February 15, 1956
Walter H. Liebman for plaintiff.
Thomas F. Cohalan for defendant.
Defendant was a buyer in the employ of Sears, Roebuck and Co. for many years. The present action is to recover from her gratuities received by her for the period from March 27, 1947 to January 30, 1955, when the defendant resigned from the plaintiff's employ. During the trial it was established that the defendant received gratuities from various manufacturers and suppliers of merchandise to the plaintiff.
Section 439 of the Penal Law states: "1. A person who gives, offers or promises to an agent, employee or servant of another, any gift or gratuity whatever, without the knowledge and consent of the principal, employer or master of such agent, employee or servant, with intent to influence such agent's, employee's or servant's action in relation to his principal's, employer's or master's business; or an agent, employee or servant who without the knowledge and consent of his principal, employer or master, requests or accepts a gift or gratuity or a promise to make a gift or to do an act beneficial to himself or to another, under an agreement or with an understanding that he shall act in any particular manner in relation to his principal's, employer's or master's business, or receives a reward for having so acted; or an agent, employee or servant, who, being authorized to procure materials, supplies or other merchandise either by purchase or contract for or on account or the credit of his principal, employer or master, * * * receives directly or indirectly, for himself or for another, a commission, discount, gift, gratuity or bonus from the person who makes such sale or contract, or furnishes such materials, supplies or other merchandise, * * * is guilty of a misdemeanor and shall be punished by a fine of not more than five hundred dollars, or by imprisonment for not more than one year, or by both such fine and imprisonment."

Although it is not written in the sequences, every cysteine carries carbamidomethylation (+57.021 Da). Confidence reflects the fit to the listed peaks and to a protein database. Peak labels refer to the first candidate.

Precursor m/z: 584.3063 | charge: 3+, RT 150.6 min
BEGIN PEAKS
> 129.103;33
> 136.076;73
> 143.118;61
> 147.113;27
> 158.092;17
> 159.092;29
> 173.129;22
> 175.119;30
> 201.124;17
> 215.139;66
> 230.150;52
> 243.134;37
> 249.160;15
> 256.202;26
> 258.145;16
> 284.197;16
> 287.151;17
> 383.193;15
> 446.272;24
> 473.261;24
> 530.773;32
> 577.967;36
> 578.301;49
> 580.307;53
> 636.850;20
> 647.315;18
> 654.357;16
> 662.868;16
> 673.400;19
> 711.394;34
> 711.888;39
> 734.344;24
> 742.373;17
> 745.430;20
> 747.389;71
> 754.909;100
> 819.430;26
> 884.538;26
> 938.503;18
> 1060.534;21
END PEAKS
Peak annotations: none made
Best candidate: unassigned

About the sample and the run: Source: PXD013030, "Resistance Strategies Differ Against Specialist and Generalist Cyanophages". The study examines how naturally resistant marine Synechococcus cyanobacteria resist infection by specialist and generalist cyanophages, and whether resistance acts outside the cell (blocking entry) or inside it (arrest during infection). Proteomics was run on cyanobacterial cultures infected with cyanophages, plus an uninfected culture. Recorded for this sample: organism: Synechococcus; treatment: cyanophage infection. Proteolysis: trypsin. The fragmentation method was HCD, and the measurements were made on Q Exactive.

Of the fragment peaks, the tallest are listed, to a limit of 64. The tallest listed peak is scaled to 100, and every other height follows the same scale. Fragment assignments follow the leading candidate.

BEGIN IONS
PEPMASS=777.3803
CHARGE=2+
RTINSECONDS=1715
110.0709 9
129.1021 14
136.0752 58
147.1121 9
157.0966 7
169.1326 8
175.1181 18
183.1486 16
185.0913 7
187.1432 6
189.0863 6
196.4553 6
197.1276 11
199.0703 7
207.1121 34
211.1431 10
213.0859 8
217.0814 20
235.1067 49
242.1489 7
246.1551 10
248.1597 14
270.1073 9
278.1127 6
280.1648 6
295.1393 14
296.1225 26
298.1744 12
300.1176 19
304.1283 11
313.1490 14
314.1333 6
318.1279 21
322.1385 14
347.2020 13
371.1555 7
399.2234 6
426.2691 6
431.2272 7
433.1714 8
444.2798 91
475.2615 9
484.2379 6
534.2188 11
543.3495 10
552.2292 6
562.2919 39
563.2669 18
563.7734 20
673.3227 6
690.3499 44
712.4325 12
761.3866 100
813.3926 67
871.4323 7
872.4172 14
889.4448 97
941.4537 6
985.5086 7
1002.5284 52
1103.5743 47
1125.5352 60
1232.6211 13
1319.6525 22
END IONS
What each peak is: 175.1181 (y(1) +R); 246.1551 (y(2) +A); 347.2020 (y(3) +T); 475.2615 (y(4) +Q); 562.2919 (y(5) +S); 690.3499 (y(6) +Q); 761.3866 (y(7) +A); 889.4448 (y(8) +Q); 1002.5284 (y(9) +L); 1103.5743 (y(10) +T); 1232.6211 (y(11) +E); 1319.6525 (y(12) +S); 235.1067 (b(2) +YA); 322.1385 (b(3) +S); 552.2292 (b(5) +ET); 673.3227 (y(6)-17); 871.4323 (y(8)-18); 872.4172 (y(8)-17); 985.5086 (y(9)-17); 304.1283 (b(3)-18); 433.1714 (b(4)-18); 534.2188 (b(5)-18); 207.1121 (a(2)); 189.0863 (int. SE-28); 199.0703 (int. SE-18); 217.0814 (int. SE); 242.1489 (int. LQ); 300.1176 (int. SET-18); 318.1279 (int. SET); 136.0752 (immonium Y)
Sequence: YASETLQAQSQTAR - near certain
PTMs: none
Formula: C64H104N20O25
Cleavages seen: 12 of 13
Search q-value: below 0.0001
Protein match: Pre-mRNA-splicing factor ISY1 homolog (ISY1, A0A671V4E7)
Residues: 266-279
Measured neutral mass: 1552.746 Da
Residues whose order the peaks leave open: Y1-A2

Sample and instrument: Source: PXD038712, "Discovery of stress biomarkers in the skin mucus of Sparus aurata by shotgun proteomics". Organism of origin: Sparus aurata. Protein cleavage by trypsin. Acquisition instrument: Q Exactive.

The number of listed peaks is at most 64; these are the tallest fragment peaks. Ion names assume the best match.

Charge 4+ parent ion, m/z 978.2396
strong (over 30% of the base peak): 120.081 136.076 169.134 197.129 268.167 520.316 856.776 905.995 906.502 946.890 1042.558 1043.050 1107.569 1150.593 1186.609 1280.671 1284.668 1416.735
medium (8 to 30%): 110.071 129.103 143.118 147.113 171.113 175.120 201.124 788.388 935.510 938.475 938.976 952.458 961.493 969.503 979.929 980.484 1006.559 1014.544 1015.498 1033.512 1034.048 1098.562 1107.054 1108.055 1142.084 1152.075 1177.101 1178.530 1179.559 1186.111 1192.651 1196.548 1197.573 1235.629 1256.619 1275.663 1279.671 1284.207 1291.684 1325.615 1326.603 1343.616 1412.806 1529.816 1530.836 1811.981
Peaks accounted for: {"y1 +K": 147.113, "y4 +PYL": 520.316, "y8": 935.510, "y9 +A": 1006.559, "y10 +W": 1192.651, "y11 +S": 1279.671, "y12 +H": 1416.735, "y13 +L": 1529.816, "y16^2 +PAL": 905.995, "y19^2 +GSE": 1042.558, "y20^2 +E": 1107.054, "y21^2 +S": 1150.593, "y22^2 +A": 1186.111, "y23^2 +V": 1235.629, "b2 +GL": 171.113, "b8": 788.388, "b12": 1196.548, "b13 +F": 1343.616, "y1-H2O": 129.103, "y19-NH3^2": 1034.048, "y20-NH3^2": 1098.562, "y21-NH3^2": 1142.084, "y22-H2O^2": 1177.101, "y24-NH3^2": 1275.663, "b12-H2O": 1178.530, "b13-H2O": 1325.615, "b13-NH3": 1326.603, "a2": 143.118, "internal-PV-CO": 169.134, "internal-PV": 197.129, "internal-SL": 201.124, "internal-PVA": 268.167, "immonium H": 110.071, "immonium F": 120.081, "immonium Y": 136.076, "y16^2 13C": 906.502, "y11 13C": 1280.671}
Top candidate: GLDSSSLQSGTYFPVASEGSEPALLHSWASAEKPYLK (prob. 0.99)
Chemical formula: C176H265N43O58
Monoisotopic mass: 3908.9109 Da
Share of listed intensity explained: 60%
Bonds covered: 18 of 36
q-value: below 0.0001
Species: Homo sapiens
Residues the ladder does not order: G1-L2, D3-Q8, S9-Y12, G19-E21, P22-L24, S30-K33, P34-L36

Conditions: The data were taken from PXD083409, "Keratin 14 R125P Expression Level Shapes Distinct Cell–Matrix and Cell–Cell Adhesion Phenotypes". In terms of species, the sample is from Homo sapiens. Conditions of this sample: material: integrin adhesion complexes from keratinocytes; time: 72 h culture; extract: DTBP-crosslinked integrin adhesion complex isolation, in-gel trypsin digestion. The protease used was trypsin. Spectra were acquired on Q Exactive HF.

The defendant, having accepted employment by the plaintiff, must accept the limitation placed upon such employment as indicated by the public policy of the State, as set forth in section 439 of the Penal Law. This statute flatly forbids a purchasing agent from receiving from a seller any gratuities. The matter of knowledge or consent of the employer is eliminated from the transaction ( People v. Davis, 160 N.Y.S. 769, 777). "The statute is zealous to banish the very appearance of evil, and requires of such an agent complete and unswerving devotion to his one master. Business experience demonstrates the necessity for such a statutory bulwark of fidelity. Without such a statute, under the fierce competition of modern life, purchasing agents and agents to employ labor can be lured all too readily into the service of hopelessly conflicting interests. * * * Sound public policy, commercial honor, and the good faith of fiduciaries and trusted employes imperatively demand some such measure in the written law."
The defendant, having concededly accepted gratuities in the sum of $12,500, must return such gratuities to her employer, for such moneys must be deemed to have been had and received on behalf of the plaintiff.
The defendant in a counterclaim seeks to recover additional compensation by way of a bonus allegedly due her during the period of her employment. The defendant, having violated her duty to be loyal to the plaintiff, forfeits her right to compensation for services rendered by her ( Lamdin v. Broadway Surface Adv. Corp., 272 N.Y. 133). As stated in Murray v. Beard ( 102 N.Y. 505, 508): "An agent is held to uberrima fides in his dealings with his principal, and if he acts adversely to his employer in any part of the transaction, or omits to disclose any interest which would naturally influence his conduct in dealing with the subject of the employment, it amounts to such a fraud upon the principal, as to forfeit any right to compensation for services. (Story on Agency, §§ 31, 334; Story's Eq. Jur. § 315; Ewell's Evans on Agency, 268; Dunlap Paley on Agency, 105, 106; Carman v. Beach, 63 N.Y. 97, 100.) "The counterclaim must, therefore, be dismissed.
Judgment is directed in favor of the plaintiff in the sum of $12,500, without costs or disbursements.